Several people who participated in the siege on Capitol Hill last week have been arrested.
Rioter in 'Camp Auschwitz' hoodie
Robert Keith Packer, 56, was arrested in Newport News, Virginia, Wednesday morning.
The image of a man wearing a black hoodie with the words "Camp Auschwitz" emblazoned in white letters inside the U.S. Capitol building was circulated widely on social media.
Packer has a lengthy criminal record in the area and has been arrested in Newport News "well over a dozen times," Newport News Sheriff Gabriel Morgan told ABC News.
Previous offenses included assault and battery, driving under the influence, drunk in public, driving under revocation, and probation violation, among others, Morgan said. Packer was last jailed in the county in 2012.
Packer faces charges of unlawful entry into the U.S. Capitol and violent entry and disorderly conduct on Capitol grounds, according to an arrest warrant filed in Virginia federal court.
He did not enter a plea in court. ABC News could not immediately reach him or an attorney for him for comment.
He was being held at the Western Tidewater Regional Jail and is expected to appear in federal court in Norfolk, Virginia, Wednesday afternoon.
Packer was released on the condition that he stay out of Washington, D.C., and appear virtually in court on Jan. 19. He was represented by a public defender but said he plans on retaining his own attorney.
Rioter who was next to woman when she was shot
A rioter who was standing next to Air Force veteran Ashli Babbitt when she was shot and killed by a Capitol police officer, was also arrested by the FBI Wednesday.
New Jersey resident Thomas Baranyi, 28, appeared briefly in Newark federal court, where bail was set at $100,000.
Court records quoted Baranyi's televised interview during which he showed a reporter blood on his hand after he stormed the Capitol.
In the interview, Baranyi explained that he got blood on his hand after storming into the Capitol and a "young lady" rushed through the windows.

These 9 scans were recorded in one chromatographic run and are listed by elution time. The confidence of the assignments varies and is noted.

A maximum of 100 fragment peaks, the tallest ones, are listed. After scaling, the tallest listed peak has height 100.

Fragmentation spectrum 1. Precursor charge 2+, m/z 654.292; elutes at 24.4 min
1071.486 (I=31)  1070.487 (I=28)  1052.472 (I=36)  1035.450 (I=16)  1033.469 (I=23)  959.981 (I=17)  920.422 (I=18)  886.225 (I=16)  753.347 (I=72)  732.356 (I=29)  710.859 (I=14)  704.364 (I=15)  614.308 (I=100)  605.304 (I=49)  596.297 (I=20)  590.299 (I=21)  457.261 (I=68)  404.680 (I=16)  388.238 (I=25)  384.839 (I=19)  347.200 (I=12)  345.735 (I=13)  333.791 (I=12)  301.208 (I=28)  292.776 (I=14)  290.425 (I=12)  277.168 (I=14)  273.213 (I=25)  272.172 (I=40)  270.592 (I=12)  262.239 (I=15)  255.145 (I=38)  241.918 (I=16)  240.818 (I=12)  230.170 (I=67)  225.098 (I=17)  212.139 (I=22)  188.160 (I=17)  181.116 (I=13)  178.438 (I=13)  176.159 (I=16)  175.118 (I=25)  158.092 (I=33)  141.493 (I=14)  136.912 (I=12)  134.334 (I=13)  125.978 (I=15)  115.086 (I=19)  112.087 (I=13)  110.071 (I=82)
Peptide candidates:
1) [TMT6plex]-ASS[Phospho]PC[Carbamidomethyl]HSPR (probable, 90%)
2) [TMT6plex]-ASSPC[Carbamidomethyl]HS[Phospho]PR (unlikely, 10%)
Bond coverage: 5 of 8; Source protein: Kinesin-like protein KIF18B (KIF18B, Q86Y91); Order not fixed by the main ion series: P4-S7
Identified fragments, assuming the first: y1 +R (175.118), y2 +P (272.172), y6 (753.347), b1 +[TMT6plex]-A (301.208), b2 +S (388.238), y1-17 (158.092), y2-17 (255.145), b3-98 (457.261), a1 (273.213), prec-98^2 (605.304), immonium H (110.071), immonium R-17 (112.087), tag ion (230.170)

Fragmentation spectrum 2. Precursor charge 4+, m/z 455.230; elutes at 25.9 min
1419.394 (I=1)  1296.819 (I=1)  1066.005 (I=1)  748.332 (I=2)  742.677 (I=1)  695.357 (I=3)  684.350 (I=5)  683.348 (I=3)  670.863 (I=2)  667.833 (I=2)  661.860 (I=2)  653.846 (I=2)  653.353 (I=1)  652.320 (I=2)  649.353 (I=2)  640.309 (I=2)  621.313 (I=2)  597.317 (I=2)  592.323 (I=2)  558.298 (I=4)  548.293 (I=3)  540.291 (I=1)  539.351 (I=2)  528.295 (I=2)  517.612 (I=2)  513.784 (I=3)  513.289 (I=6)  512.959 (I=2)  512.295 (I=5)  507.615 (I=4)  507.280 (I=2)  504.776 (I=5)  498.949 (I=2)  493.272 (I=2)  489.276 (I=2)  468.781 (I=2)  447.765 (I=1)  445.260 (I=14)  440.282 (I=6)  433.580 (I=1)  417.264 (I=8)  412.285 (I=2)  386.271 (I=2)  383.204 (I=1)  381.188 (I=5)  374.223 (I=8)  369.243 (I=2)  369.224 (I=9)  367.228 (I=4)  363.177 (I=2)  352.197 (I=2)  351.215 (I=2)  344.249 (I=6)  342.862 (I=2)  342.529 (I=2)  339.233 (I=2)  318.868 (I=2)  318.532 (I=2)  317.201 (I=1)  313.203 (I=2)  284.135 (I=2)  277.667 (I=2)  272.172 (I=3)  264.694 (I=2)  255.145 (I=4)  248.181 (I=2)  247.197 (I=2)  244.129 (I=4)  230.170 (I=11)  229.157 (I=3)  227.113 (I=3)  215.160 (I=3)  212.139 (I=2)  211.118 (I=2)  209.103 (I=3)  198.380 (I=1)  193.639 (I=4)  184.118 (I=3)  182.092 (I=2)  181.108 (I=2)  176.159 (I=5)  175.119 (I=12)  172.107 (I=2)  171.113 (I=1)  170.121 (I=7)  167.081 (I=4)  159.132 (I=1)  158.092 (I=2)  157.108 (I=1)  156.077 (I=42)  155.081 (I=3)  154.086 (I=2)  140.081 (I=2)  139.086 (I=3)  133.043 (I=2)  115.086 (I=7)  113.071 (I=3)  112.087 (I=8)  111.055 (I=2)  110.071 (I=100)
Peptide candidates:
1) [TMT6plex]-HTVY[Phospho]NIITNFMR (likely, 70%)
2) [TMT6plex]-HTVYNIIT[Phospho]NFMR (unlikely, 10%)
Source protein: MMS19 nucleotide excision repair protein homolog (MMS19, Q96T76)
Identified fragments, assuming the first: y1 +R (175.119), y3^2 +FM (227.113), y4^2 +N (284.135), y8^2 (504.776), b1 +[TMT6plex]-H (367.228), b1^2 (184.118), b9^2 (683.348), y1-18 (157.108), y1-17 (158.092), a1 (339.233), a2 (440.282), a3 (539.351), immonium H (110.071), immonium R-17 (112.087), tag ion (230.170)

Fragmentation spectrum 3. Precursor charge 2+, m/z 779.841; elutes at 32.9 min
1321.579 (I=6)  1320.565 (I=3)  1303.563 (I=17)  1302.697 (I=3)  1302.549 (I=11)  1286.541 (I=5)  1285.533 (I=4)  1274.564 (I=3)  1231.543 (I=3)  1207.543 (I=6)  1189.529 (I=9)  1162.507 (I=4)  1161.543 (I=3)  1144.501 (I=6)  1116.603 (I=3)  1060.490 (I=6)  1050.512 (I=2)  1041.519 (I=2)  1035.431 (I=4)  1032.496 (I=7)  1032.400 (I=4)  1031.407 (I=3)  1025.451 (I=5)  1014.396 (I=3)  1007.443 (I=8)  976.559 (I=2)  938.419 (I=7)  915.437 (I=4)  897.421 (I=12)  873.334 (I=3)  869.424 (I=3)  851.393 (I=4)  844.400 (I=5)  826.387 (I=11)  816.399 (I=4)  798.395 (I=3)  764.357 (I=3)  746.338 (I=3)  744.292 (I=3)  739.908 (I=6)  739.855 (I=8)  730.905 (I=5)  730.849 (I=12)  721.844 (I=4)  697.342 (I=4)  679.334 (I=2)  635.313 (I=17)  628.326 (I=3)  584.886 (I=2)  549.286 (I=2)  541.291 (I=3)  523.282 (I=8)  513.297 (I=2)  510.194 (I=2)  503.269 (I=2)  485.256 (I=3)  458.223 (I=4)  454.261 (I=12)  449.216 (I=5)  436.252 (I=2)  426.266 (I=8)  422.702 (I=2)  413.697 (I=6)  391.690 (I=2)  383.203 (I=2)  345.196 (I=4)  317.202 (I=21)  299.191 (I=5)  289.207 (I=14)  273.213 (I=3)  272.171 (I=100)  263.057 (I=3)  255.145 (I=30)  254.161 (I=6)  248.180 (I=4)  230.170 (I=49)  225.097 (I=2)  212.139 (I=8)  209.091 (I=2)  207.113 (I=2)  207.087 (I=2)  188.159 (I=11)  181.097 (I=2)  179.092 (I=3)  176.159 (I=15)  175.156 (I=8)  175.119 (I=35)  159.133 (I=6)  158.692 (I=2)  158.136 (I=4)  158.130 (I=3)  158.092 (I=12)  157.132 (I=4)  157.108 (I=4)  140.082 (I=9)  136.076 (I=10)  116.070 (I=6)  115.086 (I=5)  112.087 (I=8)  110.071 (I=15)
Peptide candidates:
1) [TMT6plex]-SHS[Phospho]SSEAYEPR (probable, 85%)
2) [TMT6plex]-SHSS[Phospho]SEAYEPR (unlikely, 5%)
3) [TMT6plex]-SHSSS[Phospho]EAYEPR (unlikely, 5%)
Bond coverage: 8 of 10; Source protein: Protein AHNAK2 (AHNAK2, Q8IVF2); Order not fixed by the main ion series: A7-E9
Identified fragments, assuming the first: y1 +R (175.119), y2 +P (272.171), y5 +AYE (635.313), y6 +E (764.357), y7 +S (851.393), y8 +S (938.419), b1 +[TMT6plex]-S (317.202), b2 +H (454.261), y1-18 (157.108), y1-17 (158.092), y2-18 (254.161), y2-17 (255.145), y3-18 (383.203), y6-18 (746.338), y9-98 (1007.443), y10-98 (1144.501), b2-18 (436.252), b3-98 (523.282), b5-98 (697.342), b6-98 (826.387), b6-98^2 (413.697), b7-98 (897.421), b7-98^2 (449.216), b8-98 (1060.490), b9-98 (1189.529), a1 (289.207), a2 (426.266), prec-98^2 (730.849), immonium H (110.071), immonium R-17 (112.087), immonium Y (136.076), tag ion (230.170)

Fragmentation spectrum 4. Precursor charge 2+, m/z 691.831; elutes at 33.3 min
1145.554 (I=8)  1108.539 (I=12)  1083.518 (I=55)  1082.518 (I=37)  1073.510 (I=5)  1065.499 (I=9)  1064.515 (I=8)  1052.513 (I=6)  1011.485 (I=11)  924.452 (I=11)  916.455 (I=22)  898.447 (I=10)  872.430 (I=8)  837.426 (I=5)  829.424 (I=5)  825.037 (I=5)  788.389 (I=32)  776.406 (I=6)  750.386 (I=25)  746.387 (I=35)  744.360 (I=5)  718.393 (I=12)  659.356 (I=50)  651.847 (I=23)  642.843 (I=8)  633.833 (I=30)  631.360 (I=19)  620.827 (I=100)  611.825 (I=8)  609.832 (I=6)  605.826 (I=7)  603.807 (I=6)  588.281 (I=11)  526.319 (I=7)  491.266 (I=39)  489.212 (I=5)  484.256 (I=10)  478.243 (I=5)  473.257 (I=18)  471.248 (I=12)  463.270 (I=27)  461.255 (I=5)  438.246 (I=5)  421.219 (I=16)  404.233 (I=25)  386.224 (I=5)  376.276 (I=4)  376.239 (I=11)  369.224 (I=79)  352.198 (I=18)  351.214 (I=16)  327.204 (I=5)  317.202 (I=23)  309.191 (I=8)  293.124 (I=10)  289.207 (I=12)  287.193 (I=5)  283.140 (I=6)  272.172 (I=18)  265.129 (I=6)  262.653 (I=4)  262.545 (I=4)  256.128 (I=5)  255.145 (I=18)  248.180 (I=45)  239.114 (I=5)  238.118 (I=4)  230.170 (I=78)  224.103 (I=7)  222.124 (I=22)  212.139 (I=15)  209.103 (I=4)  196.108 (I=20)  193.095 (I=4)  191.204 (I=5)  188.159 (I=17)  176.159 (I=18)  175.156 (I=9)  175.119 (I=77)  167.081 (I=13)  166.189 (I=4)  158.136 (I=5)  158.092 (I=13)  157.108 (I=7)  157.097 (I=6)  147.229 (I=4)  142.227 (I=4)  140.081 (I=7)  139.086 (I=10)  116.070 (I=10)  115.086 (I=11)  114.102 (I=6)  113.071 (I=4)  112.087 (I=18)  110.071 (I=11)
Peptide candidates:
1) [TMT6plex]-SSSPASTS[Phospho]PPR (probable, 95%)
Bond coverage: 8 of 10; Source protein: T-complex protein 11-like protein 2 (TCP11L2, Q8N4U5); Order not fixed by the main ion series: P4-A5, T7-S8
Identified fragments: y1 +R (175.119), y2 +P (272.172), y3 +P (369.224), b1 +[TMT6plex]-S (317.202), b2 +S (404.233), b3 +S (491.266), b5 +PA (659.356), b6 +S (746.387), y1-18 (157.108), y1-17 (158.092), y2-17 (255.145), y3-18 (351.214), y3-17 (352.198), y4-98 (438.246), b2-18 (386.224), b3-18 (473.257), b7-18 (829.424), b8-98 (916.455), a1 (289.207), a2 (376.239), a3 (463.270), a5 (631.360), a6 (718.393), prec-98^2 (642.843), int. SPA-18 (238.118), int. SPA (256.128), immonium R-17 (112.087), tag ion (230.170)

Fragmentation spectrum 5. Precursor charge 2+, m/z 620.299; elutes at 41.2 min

"A number of police and Secret Service were saying get down, get out of the way. She didn't heed the call and as we kind of raced up to try to grab people and pull them back, they shot her in the neck, and she fell back on me," Baranyi said in the interview, according to the court documents.
MTA employee who was recognized by colleagues
A Metropolitan Transportation Authority employee who was arrested following his participation in the Capitol riots appeared in federal court in White Plains, New York, on Wednesday.
William Pepe, 31, who works on the Metro-North, was recognized by colleagues and MTA management from photos of him wearing an American flag bandana that were circulated from inside the U.S. Capitol building.
Pepe was charged with one count of knowingly entering or remaining in any restricted building or grounds without law authority, according to the Justice Department.
Pepe was released on $10,000 bond, but a federal judge ordered Pepe to surrender a shotgun and hunting knife to local police. He also can not possess any other firearms or weapons.
He was arrested Tuesday in the Hudson Valley. He had called in sick on Jan. 6 to participate in the riots.
Pepe, who had been employed as a maintenance worker for the MTA for six years, was initially suspended, but the MTA is now working to terminate him, the transit authority said.
Rocky Mount police officers
The Justice Department has charged two Rocky Mount, Virginia, police officers with participating in last week's riot in the U.S. Capitol.
Thomas Robertson and Jacob Fracker posted a photo of themselves with their middle fingers up in front of the statue of Revolutionary War hero John Stark.
After posting the photo, the two repeatedly defended attending the riots in separate social media posts. Robertson is quoted saying he was "proud" of the photo because he "was willing to put skin in the game."